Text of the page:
I think some of you need to get outside and enjoy the fresh air for a few days. Maybe do some hiking. Get away from technology for a bit. It really does the mind and body good.
A few people buy sports cars but they all admit that it makes sense to still make and sell Hondas.
I love (for certain values of ‘love’) how you’re acting like this was your point all along, and that you didn’t kick off this whole shitshow by asking
And regarding the displays, I’m not sure what data you think is conclusive there. I readily admit that Apple makes very good LCD displays in terms of color accuracy, brightness, etc. But I find the resolution to be unacceptably low for a device I’m spending close to a grand on in 2017, regardless of great lab measurements in other categories.
More than CPU speed? I like high dpi but I am not sacrificing the crazy speed differences between the two platforms for what is a nice, if not great, DPI on iOS.
If Qualcomm was destroying Apple in CPU speed I certainly wouldn’t be on iOS anymore.
2012 Apple fans: Screen resolution is literally the most important thing ever.
2017 Apple fans: Screen resolution doesn’t matter at all.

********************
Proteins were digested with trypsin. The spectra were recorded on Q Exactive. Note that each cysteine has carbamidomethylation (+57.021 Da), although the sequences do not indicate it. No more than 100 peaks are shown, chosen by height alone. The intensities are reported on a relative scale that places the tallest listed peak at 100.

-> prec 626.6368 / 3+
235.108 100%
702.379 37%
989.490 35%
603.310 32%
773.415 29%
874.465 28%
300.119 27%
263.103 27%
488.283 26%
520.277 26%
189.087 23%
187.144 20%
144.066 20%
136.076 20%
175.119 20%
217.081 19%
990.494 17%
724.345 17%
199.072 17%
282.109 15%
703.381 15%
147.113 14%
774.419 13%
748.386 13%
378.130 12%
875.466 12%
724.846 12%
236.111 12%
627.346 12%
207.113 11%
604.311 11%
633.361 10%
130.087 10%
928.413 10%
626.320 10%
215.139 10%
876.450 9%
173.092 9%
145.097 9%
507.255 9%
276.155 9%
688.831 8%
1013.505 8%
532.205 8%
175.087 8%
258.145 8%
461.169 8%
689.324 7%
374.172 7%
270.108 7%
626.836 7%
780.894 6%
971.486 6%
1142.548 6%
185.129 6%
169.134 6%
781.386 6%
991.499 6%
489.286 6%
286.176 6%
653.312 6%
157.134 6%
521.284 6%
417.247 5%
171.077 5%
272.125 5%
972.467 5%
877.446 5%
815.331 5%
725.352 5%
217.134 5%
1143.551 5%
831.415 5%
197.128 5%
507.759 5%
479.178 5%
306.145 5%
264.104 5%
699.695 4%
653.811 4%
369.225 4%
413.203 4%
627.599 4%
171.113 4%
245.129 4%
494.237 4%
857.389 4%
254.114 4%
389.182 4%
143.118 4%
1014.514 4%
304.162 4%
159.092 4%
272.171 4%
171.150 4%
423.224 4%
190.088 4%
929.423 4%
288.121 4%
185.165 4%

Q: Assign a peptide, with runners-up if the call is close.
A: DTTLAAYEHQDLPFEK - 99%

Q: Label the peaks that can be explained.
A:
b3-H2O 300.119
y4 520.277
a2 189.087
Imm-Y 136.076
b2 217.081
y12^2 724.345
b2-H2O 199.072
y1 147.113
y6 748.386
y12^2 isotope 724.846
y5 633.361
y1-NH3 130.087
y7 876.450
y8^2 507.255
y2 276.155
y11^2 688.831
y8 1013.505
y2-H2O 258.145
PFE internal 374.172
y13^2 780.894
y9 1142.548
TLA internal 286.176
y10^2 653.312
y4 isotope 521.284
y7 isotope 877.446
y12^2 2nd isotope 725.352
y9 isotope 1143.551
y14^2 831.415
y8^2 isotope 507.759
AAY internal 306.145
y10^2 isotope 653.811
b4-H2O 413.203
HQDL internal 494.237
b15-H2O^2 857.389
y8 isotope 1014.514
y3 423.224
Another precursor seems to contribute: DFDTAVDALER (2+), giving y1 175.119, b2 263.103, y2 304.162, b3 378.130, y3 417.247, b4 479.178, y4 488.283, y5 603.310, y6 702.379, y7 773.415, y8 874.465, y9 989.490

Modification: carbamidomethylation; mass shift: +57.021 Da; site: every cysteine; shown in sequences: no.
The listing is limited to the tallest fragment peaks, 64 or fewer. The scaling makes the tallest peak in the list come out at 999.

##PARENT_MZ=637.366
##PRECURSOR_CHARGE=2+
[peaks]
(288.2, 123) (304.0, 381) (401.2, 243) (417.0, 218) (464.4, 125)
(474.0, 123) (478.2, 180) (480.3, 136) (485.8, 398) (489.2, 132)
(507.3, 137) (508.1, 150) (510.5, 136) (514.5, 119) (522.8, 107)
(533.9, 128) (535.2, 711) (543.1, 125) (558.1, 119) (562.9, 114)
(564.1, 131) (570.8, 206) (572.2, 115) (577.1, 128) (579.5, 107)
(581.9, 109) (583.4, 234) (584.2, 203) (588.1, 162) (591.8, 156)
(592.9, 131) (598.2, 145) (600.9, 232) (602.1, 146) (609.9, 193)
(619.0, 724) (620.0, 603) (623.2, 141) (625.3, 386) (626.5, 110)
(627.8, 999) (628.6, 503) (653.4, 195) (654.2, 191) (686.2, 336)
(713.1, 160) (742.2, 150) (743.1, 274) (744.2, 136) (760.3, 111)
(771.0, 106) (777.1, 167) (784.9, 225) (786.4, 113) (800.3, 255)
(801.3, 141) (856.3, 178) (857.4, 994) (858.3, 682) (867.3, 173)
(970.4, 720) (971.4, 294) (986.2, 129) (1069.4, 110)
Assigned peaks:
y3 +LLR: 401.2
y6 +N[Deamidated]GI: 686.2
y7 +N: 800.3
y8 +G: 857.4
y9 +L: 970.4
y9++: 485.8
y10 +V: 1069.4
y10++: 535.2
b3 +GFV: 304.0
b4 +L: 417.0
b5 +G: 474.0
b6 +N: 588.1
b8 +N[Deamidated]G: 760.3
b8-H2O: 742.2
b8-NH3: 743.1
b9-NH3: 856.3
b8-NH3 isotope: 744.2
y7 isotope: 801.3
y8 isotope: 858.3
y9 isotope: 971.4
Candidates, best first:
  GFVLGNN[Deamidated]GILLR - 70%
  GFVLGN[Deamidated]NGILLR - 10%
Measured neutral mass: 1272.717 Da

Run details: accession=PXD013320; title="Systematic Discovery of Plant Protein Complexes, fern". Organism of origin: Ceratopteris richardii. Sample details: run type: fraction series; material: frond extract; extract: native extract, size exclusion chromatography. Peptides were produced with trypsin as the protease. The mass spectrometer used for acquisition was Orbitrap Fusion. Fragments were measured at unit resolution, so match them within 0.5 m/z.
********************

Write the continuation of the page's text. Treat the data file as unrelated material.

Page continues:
Yes. I consider the display the most critical component of a phone because it’s in use 100% of the time the phone is, and the vast majority of that time it is displaying some sort of text or media – workloads where there’s no productive use for spare processing power. When I want to compile code or run data analytics, I user a more appropriate tool then my phone. A deficiency in display is far more noticeable than a webpage taking 0.8 seconds to load instead of 0.5.
If Apple-equivalent SoCs were available as a customization option without a ton of inextricable baggage, I’d be happy to pay an extra $50 or so for one. But they’re not.
Circle back to TVs.
HDTV was a huge deal. 1080p and even 720p looked dramatically better than 480i. It had a massive immediate impact. Now we have 4k. 4k is not a huge deal. It’s difficult to tell the difference between 1080p and 4k at most common screen sizes and couch distances.
In this analogy, HDTV is retina screens, and 4k is phones with much higher than retina density. Retina was a huge deal, but beyond that you just can’t tell.
The same sort of thing applies to SoC speeds. It doesn’t actually matter that the A11 is much faster than the snapdragon 835, because it doesn’t noticeably impact the user experience.